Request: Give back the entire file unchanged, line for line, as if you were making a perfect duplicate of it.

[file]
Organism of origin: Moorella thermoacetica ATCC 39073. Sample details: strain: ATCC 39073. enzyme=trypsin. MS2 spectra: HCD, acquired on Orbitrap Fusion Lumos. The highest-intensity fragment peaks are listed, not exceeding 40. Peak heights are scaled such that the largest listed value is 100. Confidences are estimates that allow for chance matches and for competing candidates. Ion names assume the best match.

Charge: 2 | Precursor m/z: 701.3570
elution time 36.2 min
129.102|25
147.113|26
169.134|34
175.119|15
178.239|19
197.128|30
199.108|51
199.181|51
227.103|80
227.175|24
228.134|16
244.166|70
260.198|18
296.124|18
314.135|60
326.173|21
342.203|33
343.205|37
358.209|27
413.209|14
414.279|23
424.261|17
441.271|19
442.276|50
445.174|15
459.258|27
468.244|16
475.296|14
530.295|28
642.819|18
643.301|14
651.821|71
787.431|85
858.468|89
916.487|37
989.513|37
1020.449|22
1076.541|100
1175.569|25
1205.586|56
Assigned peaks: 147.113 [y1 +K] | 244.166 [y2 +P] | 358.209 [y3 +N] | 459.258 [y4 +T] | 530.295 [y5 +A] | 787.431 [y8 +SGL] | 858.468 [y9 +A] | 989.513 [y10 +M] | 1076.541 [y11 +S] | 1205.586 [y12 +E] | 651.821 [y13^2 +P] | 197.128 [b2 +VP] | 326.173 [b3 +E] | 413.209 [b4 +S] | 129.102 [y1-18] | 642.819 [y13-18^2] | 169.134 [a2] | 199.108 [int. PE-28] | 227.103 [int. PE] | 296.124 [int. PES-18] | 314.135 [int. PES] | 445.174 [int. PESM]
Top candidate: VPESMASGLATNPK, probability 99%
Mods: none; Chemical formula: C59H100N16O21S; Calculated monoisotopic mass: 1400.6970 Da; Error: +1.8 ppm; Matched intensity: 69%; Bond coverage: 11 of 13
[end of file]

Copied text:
Organism of origin: Moorella thermoacetica ATCC 39073. Sample details: strain: ATCC 39073. enzyme=trypsin. MS2 spectra: HCD, acquired on Orbitrap Fusion Lumos. The highest-intensity fragment peaks are listed, not exceeding 40. Peak heights are scaled such that the largest listed value is 100. Confidences are estimates that allow for chance matches and for competing candidates. Ion names assume the best match.

Charge: 2 | Precursor m/z: 701.3570
elution time 36.2 min
129.102|25
147.113|26
169.134|34
175.119|15
178.239|19
197.128|30
199.108|51
199.181|51
227.103|80
227.175|24
228.134|16
244.166|70
260.198|18
296.124|18
314.135|60
326.173|21
342.203|33
343.205|37
358.209|27
413.209|14
414.279|23
424.261|17
441.271|19
442.276|50
445.174|15
459.258|27
468.244|16
475.296|14
530.295|28
642.819|18
643.301|14
651.821|71
787.431|85
858.468|89
916.487|37
989.513|37
1020.449|22
1076.541|100
1175.569|25
1205.586|56
Assigned peaks: 147.113 [y1 +K] | 244.166 [y2 +P] | 358.209 [y3 +N] | 459.258 [y4 +T] | 530.295 [y5 +A] | 787.431 [y8 +SGL] | 858.468 [y9 +A] | 989.513 [y10 +M] | 1076.541 [y11 +S] | 1205.586 [y12 +E] | 651.821 [y13^2 +P] | 197.128 [b2 +VP] | 326.173 [b3 +E] | 413.209 [b4 +S] | 129.102 [y1-18] | 642.819 [y13-18^2] | 169.134 [a2] | 199.108 [int. PE-28] | 227.103 [int. PE] | 296.124 [int. PES-18] | 314.135 [int. PES] | 445.174 [int. PESM]
Top candidate: VPESMASGLATNPK, probability 99%
Mods: none; Chemical formula: C59H100N16O21S; Calculated monoisotopic mass: 1400.6970 Da; Error: +1.8 ppm; Matched intensity: 69%; Bond coverage: 11 of 13